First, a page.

In 2003 my husband Kenny and I bought an old, hand built cabin in the Great Smoky Mountains, hoping to recreate some of the magic of my childhood exploits there for our own children. One of my primary goals was to teach them the fine points of tubing the falls on the rivers and streams that wound down from the summits.
Whenever the water was reasonably high we took fat black inner tubes and plunged into the frigid flow, shrieking at the temperature and alive with goosebumps, excitement and the tinge of dread that accompanies any daring activity that my sensible grandmother, Mama D would have strongly advised against. One summer my mother was visiting and, to my children’s shock and delight, not only did she not dissuade us, she requested a tube of her own and joined us. We parked by the Little Pigeon River—which may be a haven for little pigeons, but is itself quite large and features the giant boulders that make the chutes—and the thrills. My mother stepped into the water first and, lacking water shoes, simply wore her strappy black patent leather sandals to protect her feet. We followed her course as she sailed down the rapids, her shiny shoes and cherry red painted toe nails, parting the water like twin figureheads. I don’t remember if her sandals survived the trip but she returned to California a hero in the eyes of her young grandchildren.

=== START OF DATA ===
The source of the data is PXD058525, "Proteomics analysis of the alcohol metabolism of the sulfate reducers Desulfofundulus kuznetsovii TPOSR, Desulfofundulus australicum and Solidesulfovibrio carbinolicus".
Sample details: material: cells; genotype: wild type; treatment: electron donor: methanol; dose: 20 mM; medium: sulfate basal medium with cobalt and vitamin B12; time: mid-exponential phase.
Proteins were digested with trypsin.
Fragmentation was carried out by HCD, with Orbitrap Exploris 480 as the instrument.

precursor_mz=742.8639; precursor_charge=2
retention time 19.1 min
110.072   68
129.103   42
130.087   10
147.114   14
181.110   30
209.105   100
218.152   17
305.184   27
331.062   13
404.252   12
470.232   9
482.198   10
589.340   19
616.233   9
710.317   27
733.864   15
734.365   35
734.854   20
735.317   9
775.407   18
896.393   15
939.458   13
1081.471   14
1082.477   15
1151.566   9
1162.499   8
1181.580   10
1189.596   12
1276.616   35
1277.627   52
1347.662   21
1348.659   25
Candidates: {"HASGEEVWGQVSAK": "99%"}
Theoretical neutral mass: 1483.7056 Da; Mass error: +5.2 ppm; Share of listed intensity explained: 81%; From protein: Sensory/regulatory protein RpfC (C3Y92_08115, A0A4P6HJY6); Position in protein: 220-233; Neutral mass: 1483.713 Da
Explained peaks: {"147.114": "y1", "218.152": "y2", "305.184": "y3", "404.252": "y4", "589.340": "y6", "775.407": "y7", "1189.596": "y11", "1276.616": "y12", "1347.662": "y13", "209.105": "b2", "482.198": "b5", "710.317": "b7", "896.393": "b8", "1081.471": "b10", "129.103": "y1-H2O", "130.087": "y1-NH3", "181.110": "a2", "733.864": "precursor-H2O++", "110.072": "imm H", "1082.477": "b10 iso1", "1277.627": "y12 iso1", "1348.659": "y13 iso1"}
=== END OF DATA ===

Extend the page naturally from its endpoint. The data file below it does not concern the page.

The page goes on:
I asked Burney recently if she had a favorite adventure and she recalled a weekend in 1953 while she was abroad at the University of Edinburgh. She boarded a train to Newhaven—bound for Paris where she would meet two classmates from Sweetbriar, her college in Virginia. Her friends, Nella and Newell were studying at the University of Paris. From there they would travel on to Megeve, a ski resort in the French Alps.